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E.T. The EXTRA TERRESTRIAL Original LOBBY CARD Set of 8 ET Steven Spielberg 1982
 

E.T. The EXTRA TERRESTRIAL Original LOBBY CARD Set of 8 ET Steven Spielberg 1982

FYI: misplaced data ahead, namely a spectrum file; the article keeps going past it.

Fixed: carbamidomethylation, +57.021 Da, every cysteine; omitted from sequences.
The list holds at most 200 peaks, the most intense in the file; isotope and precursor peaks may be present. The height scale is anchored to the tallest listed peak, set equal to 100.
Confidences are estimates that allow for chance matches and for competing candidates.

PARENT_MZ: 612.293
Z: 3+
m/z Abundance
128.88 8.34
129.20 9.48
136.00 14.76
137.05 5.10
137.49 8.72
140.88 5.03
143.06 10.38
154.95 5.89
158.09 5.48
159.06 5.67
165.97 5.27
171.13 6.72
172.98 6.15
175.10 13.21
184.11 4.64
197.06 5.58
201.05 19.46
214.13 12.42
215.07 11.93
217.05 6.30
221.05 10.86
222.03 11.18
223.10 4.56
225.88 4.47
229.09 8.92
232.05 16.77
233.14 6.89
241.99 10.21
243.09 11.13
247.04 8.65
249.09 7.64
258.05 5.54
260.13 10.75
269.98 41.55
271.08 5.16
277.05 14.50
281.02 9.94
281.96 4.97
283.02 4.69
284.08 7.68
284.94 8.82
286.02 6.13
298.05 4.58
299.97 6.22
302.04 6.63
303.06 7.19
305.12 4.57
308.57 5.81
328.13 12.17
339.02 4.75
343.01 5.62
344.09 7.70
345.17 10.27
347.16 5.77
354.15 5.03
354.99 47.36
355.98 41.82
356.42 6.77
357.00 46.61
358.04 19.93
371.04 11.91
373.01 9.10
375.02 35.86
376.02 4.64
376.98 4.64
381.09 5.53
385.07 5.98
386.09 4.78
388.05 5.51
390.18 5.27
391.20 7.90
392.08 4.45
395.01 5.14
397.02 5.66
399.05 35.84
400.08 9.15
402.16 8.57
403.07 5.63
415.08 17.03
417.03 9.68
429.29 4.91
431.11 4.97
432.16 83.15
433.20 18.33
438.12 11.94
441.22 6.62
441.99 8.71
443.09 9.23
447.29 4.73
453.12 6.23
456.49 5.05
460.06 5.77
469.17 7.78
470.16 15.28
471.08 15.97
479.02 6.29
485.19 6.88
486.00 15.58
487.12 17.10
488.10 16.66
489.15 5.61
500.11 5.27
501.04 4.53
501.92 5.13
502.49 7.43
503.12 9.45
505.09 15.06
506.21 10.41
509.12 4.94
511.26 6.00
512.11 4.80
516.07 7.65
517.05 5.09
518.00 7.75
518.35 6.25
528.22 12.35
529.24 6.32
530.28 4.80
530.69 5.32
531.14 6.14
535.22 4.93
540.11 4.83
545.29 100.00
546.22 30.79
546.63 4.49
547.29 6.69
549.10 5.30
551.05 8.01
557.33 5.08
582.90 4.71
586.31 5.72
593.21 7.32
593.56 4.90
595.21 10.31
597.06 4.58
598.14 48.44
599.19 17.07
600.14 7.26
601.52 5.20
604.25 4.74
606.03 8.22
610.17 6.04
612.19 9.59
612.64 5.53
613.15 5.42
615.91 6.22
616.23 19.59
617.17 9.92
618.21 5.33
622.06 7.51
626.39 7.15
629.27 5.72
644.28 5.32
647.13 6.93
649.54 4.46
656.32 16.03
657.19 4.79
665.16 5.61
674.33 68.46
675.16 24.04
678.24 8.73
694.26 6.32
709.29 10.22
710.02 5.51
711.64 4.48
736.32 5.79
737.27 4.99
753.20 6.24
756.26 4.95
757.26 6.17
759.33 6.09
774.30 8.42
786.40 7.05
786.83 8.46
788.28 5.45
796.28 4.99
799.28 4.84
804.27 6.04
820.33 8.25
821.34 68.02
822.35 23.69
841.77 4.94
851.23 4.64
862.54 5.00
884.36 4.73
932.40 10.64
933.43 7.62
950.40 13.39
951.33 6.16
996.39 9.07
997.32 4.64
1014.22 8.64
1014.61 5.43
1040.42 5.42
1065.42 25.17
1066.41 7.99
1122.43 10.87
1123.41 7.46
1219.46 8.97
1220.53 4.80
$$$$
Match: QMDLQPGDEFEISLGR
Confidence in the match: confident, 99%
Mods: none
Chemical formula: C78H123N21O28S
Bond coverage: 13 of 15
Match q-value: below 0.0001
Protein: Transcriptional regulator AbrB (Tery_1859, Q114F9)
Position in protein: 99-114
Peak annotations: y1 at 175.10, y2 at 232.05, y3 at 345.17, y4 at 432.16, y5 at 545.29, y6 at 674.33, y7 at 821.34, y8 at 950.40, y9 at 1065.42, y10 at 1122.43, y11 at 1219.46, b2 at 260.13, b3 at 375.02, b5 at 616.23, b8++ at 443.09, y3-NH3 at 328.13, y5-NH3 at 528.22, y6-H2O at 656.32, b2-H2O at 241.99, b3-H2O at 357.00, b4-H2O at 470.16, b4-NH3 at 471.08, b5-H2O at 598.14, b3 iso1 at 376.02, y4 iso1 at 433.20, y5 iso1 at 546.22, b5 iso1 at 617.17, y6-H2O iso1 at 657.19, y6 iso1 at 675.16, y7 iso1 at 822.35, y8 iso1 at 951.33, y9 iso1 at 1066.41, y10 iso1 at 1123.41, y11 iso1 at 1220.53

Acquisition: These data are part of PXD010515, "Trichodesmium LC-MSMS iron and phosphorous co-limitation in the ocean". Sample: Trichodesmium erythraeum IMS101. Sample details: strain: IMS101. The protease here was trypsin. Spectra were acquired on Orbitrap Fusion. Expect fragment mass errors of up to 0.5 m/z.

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From UNIVERSAL STUDIOS, this is anORIGINAL set of 8 color Lobby Cards, each card measuring 11" x 14". NEVER used, still in the original plastic bag. Mint shape, one has top slight mark, other than that...perfect!!!It is all original, from the Classic STEVEN SPIELBERG Film, for the 80's cult classic Science Fiction film, from the popular Universal Studios Science Fiction Motion picture from 1982. It was the Story that touched the world, E.T. : The Extra-Terrestrial Director:Steven SpielbergScreenplay by Melissa MathisonHe is afraid. He is totally alone. He is 3 million light years from home. A group of Earth children help a stranded alien botanist return home. While visiting the Earth at Night, a group of alien botanists is discovered and disturbed by an approaching human task force. Because of the more than hasty take-off, one of the visitors is left behind. The little alien finds himself all alone on a very strange planet. Fortunately, the extra-terrestrial soon finds a friend and emotional companion in 10-year-old Elliot, who discovered him looking for food in his family's garden shed. While E.T. slowly gets acquainted with Elliot's brother Michael, his sister Gertie as well as with Earth customs, members of the task force work day and night to track down the whereabouts of Earth's first visitor from Outer Space. The wish to go home again is strong in E.T., and after being able to communicate with Elliot and the others, E.T. starts building an improvised device to send a message home for his folks to come and pick him up. But before long, E.T. gets seriously sick, and because of his special connection to Elliot, the young boy suffers, too. The situation gets critical when the task force finally intervenes. By then, all help may already be too late, and there's no alien spaceship in sight. The entire cast included: Henry Thomas... ElliottDee Wallace... MaryRobert MacNaughton... Michael (as Robert Macnaughton)Drew Barrymore... GertiePeter Coyote... KeysK.C. Martel... GregSean Frye... SteveC. Thomas Howell... Tyler (as Tom Howell)David M. O'Dell... Schoolboy (as David O'Dell)Richard Swingler... Science TeacherFrank Toth... PolicemanRobert Barton... Ultrasound ManMichael Darrell... Van ManIt's a nice set of lobby cards, a set this nice you may never find again!Shop with confidence! This is part of our in-store inventory from our shop which is has been located in the heart of Hollywood where we have been in business for OVER 37 years!MORE INFO ON DREW BARRYMORE: Charming, free-spirited and - above all - talented, Drew Barrymore has come a long way since her big-screen breakout in Steven Spielberg's beloved sci-fi blockbuster, E.T.: The Extra-Terrestrial (1982). Despite a troubled and much-publicized adolescence during which she appeared in only a handful of films, Barrymore's star was officially on the rise during the mid-90s with notable appearances in Poison Ivy (1992), Bad Girls (1994/I), Boys on the Side (1995), Batman Forever (1995), Woody Allen's Everyone Says I Love You (1996) and Wes Craven's Scream (1996/I). Turns in The Wedding Singer (1998), Ever After (1998), Never Been Kissed (1999), Charlie's Angels (2000), Riding in Cars with Boys (2001) and Donnie Darko (2001) followed, proving to once-cynical audiences that Barrymore was not only a capable leading lady, but also a gifted and versatile actor. Recent projects have included 50 First Dates (2004), Fever Pitch (2005), Music and Lyrics (2007), Curtis Hanson's Lucky You (2007) and the forthcoming Grey Gardens (2008).MORE INFO ON STEVEN SPIELBERG: Undoubtedly one of the most influential film personalities in the history of film, Steven Spielberg is perhaps Hollywood's best known director and one of the wealthiest filmmakers in the world. Spielberg has countless big-grossing, critically acclaimed credits to his name, as producer, director and writer. He was born in Cincinnati, Ohio in 1946. He went to California State University Long Beach, but dropped out to pursue his entertainment career. He gained notoriety as an uncredited assistant editor on the classic western "Wagon Train" (1957). Among his early directing efforts were Battle Squad (1961), which combined World War II footage with footage of an airplane on the ground that he makes you believe is moving. He also directed Escape to Nowhere (1961), which featured children as World War Two soldiers, including his sister Anne Spielberg, and The Last Gun (1959), a western. All of these were short films. The next couple of years Spielberg directed a couple of movies that would portend his future career in movies. In 1964 he directed Firelight (1964), a movie about aliens invading a small town. In 1967 he directed Slipstream (1967), which was unfinished. However, in 1968 he directed Amblin' (1968), which featured the desert prominently, and not the first of his movies in which the desert would feature so prominently. Amblin' also became the name of his production company, which turned out such classics as E.T.: The Extra-Terrestrial (1982). Spielberg had a unique and classic early directing project, Duel (1971) (TV), with Dennis Weaver. In the early 1970s Spielberg was working on TV, directing among others such series as Rod Serling's "Night Gallery" (1970), "Marcus Welby, M.D." (1969) and Columbo: Murder by the Book (1971) (TV). All of his work in television and short films, as well as his directing projects, were just a hint of the wellspring of talent that would dazzle audiences all over the world.Spielberg's first major directorial effort was The Sugarland Express (1974), with Goldie Hawn, a film that marked him as a rising star. It was his next effort, however, that made him an international superstar among directors: Jaws (1975). This classic shark attack tale started the tradition of the summer blockbuster, or at least he was credited with starting the tradition. His next film was the classic Close Encounters of the Third Kind (1977), a unique and original UFO story that remains a classic. In 1978 Spielberg produced his first film, the forgettable I Wanna Hold Your Hand (1978), and followed that effort with Used Cars (1980), a critically acclaimed but mostly forgotten Kurt RussellJack Warden comedy about devious used-car dealers. Spielberg hit gold yet one more time with Raiders of the Lost Ark (1981), with Harrison Ford taking the part of Indiana Jones. Spielberg produced and directed two films in 1982. The first was Poltergeist (1982), but the highest-grossing movie of all time up to that point was the alien story E.T.: The Extra-Terrestrial (1982). Spielberg also helped pioneer the practice of product placement. The concept, while not uncommon, was still relatively low-key when Spielberg raised the practice to almost an art form with his famous (or infamous) placement of Reece's Pieces in "E.T." Spielberg was also one of the pioneers of the big-grossing special-effects movies, like "E.T." and "Close Encounters," where a very strong emphasis on special effects was placed for the first time on such a huge scale. In 1984 Spielberg followed up "Raiders" with Indiana Jones and the Temple of Doom (1984), which was a commercial success but did not receive the critical acclaim of its predecessor. As a producer Spielberg took on many projects in the 1980s, such as The Goonies (1985), and was the brains behind the little monsters in Gremlins (1984). He also produced the cartoon An American Tail (1986), a quaint little animated classic. His biggest effort as producer in 1985, however, was the blockbuster Back to the Future (1985), which made Michael J. Fox an instant superstar. As director, Spielberg took on the book The Color Purple (1985), with Whoopi Goldberg and Oprah Winfrey, with great success. In the latter half of the 1980s he also directed Empire of the Sun (1987), a mixed success for the occasionally erratic Spielberg. Success would not escape him for long, though.The late 1980s found Spielberg's projects at the center of pop culture yet again. In 1988 he produced the landmark animation/live action film Who Framed Roger Rabbit (1988). The next year proved to be another big one for Spielberg, as he produced and directed Always (1989) as well as Indiana Jones and the Last Crusade (1989), and Back to the Future Part II (1989). All three of the films were box-office and critical successes. Also in 1989 he produced the little known comedy-drama Dad (1989), with Jack Lemmon and Ted Danson, which got mostly mixed results. Spielberg has also had an affinity for animation and has been a strong voice in animation in the 1990s. Aside from producing the landmark "Who Framed Roger Rabbit", he produced the animated series "Tiny Toon Adventures" (1990), "Animaniacs" (1993), "Pinky and the Brain" (1995), "Freakazoid!" (1995), "Pinky, Elmyra & the Brain" (1998), "Family Dog" (1993) and "Toonsylvania" (1998). Spielberg also produced other cartoons such as The Land Before Time (1988), We're Back! A Dinosaur's Story (1993), Casper (1995) (the live action version) as well as the live action version of The Flintstones (1994), where he was credited as "Steven Spielrock." Spielberg also produced many Roger Rabbit short cartoons, and many Pinky and the Brain, Animaniacs and Tiny Toons specials. Spielberg was very active in the early 1990s, as he directed Hook (1991) and produced such films as the cute fantasy Joe Versus the Volcano (1990) and An American Tail: Fievel Goes West (1991). He also produced the unusual comedy thriller Arachnophobia (1990), Back to the Future Part III (1990) and Gremlins 2: The New Batch (1990). While these movies were big successes in their own right, they did not quite bring in the kind of box office or critical acclaim as previous efforts. In 1993 Spielberg directed Jurassic Park (1993), which for a short time held the record as the highest grossing movie of all time, but did not have the universal appeal of his previous efforts. Big box-office spectacles were not his only concern, thou